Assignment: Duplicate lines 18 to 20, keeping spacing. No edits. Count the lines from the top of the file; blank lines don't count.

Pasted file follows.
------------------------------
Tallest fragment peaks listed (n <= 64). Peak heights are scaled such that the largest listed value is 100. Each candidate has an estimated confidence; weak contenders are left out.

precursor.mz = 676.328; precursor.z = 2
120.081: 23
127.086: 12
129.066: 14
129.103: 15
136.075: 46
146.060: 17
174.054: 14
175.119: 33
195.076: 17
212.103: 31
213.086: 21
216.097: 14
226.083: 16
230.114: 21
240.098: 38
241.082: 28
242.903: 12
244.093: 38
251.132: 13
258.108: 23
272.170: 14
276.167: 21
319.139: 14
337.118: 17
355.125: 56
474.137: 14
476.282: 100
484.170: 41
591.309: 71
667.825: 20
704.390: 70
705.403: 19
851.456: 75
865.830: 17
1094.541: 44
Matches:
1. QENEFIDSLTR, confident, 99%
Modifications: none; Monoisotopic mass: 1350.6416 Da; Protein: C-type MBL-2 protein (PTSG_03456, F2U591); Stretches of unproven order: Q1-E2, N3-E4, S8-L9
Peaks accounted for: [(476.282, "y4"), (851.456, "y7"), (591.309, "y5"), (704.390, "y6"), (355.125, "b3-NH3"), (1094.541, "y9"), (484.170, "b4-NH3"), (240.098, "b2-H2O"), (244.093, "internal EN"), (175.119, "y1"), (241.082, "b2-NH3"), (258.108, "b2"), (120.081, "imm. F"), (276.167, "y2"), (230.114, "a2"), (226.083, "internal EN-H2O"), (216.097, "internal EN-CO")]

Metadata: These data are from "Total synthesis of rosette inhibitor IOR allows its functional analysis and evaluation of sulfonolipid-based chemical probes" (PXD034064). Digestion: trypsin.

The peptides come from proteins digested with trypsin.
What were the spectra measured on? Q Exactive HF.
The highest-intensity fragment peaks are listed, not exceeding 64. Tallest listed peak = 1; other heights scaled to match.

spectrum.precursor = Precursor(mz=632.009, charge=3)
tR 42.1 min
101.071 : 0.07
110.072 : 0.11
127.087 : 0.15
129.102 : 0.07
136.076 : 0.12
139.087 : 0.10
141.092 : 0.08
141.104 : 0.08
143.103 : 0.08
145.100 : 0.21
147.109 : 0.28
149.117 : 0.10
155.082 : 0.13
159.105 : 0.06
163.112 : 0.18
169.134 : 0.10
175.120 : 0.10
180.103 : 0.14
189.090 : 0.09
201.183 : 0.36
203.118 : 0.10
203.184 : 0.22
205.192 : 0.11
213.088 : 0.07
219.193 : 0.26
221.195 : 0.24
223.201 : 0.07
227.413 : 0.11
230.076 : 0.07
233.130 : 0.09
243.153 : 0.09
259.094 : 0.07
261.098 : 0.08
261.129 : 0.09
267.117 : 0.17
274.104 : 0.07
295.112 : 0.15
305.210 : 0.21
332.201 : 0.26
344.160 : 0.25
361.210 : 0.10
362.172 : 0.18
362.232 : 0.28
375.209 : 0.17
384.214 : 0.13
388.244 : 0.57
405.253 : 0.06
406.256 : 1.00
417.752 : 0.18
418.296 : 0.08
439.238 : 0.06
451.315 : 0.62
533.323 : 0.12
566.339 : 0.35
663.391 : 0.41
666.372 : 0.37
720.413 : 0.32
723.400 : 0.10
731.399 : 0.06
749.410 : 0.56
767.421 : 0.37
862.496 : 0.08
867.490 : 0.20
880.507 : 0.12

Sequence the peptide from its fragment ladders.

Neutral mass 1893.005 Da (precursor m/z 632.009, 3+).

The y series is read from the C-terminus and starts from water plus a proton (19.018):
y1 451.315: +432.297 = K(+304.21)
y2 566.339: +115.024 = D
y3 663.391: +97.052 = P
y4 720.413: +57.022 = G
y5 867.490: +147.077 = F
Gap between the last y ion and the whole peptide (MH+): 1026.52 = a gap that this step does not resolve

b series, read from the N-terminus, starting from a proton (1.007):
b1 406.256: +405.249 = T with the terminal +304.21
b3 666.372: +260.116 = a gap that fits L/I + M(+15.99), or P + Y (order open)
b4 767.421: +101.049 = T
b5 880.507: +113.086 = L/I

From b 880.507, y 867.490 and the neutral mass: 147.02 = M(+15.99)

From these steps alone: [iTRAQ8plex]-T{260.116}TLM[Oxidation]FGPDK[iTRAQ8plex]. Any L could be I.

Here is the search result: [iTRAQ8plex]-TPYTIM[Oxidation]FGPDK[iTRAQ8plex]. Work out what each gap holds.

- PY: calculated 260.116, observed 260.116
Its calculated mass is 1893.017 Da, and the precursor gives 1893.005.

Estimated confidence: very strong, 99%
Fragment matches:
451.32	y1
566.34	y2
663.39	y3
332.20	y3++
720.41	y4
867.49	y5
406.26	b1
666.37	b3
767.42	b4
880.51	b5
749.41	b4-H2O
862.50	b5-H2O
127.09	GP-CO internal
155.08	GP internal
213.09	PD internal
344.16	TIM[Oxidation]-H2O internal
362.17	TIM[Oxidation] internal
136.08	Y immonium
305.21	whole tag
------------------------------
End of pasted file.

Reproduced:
241.082: 28
242.903: 12
244.093: 38